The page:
HMM opens fleet control center for efficient operation of smart ships

Lim Chang-won Reporter() | Posted : September 23, 2020, 13:49 | Updated : September 23, 2020, 13:49

[Courtesy of HMM]


SEOUL -- To gain the upper hand in the era of smart and eco-friendly ships, HMM, a major shipping company in South Korea, has opened a comprehensive fleet control center for the safe and efficient real-time monitoring of smart ships built or ordered by the creditor-controlled company. It can remotely control ships in operation.

The fleet control center, established at the research institute of HMM in the southern port city of Busan can identify risk factors in advance by acquiring real-time data on ship location, port information, fuel consumption, weather conditions and cargo loading status.

HMM, formerly known as Hyundai Merchant Marine, said that the control center is capable of sharing electronic charts, speed, direction and wind speed. For quick decision making in case of a crisis, It can check the status of engines and generators and identify situations that occur outside of ships through CCTVs. The company would use collected big data to develop autonomous ships.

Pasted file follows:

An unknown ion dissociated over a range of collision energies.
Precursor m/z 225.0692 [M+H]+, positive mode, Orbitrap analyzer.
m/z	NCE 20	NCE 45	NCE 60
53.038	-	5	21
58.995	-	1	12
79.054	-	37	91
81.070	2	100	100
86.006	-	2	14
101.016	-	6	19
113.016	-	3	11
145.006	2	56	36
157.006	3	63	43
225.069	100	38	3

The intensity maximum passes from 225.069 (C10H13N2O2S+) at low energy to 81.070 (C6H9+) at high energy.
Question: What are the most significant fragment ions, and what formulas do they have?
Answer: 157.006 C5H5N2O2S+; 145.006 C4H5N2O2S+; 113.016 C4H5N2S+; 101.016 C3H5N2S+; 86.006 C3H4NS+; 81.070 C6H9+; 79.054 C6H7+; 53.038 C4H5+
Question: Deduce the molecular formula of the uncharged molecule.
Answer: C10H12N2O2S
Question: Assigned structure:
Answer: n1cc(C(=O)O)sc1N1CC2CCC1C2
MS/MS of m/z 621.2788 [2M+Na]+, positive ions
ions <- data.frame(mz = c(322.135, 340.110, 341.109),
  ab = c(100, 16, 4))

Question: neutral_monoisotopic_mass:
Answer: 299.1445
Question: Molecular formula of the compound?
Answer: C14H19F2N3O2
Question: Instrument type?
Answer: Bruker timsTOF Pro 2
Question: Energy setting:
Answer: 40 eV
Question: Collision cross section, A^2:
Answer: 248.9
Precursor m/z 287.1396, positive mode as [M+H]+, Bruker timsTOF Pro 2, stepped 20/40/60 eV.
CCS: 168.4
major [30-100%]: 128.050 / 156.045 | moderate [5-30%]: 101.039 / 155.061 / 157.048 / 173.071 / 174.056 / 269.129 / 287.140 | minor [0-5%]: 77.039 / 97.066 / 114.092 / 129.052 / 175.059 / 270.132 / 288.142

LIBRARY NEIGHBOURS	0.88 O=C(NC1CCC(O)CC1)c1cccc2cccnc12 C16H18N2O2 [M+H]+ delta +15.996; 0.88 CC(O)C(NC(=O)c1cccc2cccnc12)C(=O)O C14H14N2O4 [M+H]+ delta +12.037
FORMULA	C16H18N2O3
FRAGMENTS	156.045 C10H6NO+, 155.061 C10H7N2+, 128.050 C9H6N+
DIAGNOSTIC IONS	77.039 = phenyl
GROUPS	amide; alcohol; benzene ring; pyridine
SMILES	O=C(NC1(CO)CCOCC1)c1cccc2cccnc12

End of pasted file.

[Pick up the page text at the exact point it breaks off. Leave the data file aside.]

HMM has placed orders for 20 large container ships built with advanced IT technology. "In the future, the shipping industry will accelerate competition for safe operation and cost reduction through the introduction of new IT technologies," HMM CEO Bae Jae-hoon, adding smart IT system would be gradually applied to other HMM ships.

South Korean shipbuilders work hard to develop smart ship technologies as new regulations will increase the preference for digital total solutions that support efficient navigation systems. Smart shipping can be divided into unmanned ships ruled by an operator from a control center onshore and autonomous ships that use a computer on board that takes decisions about the route, speed, fuel consumption, maintenance and even mooring in the harbor.

Smart ships are expected to revolutionize the landscape of ship design and operations as they can minimize human errors that caused about 70 to 80 percent of marine accidents.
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